• The total length of the Neman is 937 kilometers (582 miles). That makes it the 14th largest river in Europe and the 4th largest in the Baltic Sea basin. Over its entire length, 459 km (285 miles) flows in Belarus and 359 km (223 miles) in Lithuania. A 116-kilometer stretch is the border between Lithuania and Russia's Kaliningrad oblast and Belarus.
  • Its greatest depth is 5 meters (16.4 ft), and at its widest it extends about 500 meters (1640 feet).
  • The Neman is a slow river; it flows at about 1 to 2  meters/second.
  • During floods, water discharge can increase up to 11-fold, to more than 6,800 m³/s. Severe floods occur on the lower reaches of the river about every 12–15 years, which sometimes wash out bridges.[2]
  • The Neman is an old river, dating back to the last glacial period. Its valley is now up to 60 meters deep and 5 kilometers broad.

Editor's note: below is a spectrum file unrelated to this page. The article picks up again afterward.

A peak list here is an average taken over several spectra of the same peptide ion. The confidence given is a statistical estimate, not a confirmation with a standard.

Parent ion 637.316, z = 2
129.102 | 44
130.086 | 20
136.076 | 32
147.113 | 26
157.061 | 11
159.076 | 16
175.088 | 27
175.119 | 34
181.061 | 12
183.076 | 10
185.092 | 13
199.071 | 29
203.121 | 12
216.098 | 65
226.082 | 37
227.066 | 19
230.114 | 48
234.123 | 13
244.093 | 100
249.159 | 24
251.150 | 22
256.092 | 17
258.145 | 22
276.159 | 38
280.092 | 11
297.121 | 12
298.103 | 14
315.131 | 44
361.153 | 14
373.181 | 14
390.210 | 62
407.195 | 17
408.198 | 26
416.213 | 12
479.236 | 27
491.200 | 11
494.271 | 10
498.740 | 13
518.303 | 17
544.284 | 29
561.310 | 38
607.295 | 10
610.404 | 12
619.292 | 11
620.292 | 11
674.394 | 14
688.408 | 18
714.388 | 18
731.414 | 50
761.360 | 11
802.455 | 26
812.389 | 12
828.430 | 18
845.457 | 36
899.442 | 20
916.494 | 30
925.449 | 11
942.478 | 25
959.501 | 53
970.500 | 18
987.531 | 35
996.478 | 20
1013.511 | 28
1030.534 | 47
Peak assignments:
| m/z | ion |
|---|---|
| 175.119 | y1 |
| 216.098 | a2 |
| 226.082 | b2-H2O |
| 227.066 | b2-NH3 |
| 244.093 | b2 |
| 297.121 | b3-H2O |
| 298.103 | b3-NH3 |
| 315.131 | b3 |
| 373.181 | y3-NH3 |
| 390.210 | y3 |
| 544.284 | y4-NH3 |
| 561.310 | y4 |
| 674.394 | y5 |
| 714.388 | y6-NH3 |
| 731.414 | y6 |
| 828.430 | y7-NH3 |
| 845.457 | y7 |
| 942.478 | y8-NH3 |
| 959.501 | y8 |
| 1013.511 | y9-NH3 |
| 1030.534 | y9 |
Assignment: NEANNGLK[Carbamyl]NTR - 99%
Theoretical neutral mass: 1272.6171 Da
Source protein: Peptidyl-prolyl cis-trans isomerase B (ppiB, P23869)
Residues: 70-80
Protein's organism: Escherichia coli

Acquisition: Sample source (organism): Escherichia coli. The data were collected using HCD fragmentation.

• The Neman has about 105 first-class tributaries, the largest being the rivers Neris (Viliya) (510 km/317 miles), the Shchara (325 km/202 miles), and the Šešupė (298 km/185 miles). 15 of the tributaries are longer than 100 km (62 miles).
  • In the Neman basin there are tributaries extending to the 11th order.
  • The Neman basin in Lithuania drains more than 20,000 rivers and rivulets and covers 72% of Lithuania's territory.
  • The total area of the Neman basin is 97,863 square kilometers; the Lithuanian portion of this basin is 46,695 square kilometers.

Importance of the river in culture

The river has lent its name to a Neolithic subculture; originally based on hunting, fishing, and gathering, its inhabitants gradually adopted domesticated plants and animals.[3]

File:Crossing the Neman in Russia 1812 by
Napoleon and his army crossing the Neman in June 1812

In German, the river has been called die Memel at least since about 1250, when Teutonic Knights erected Memelburg castle and the town of Memel at the mouth of the Curonian Lagoon, baptizing it after the indigenous name of the river, Memel. The city of Memel, now in Lithuania, is known today as Klaipėda. On German road maps and in German lexika, only the 112 km section within Prussia (starting at Schmalleningken [1]) was named Memel [2]; the part outside Germany was labelled Niemen [3].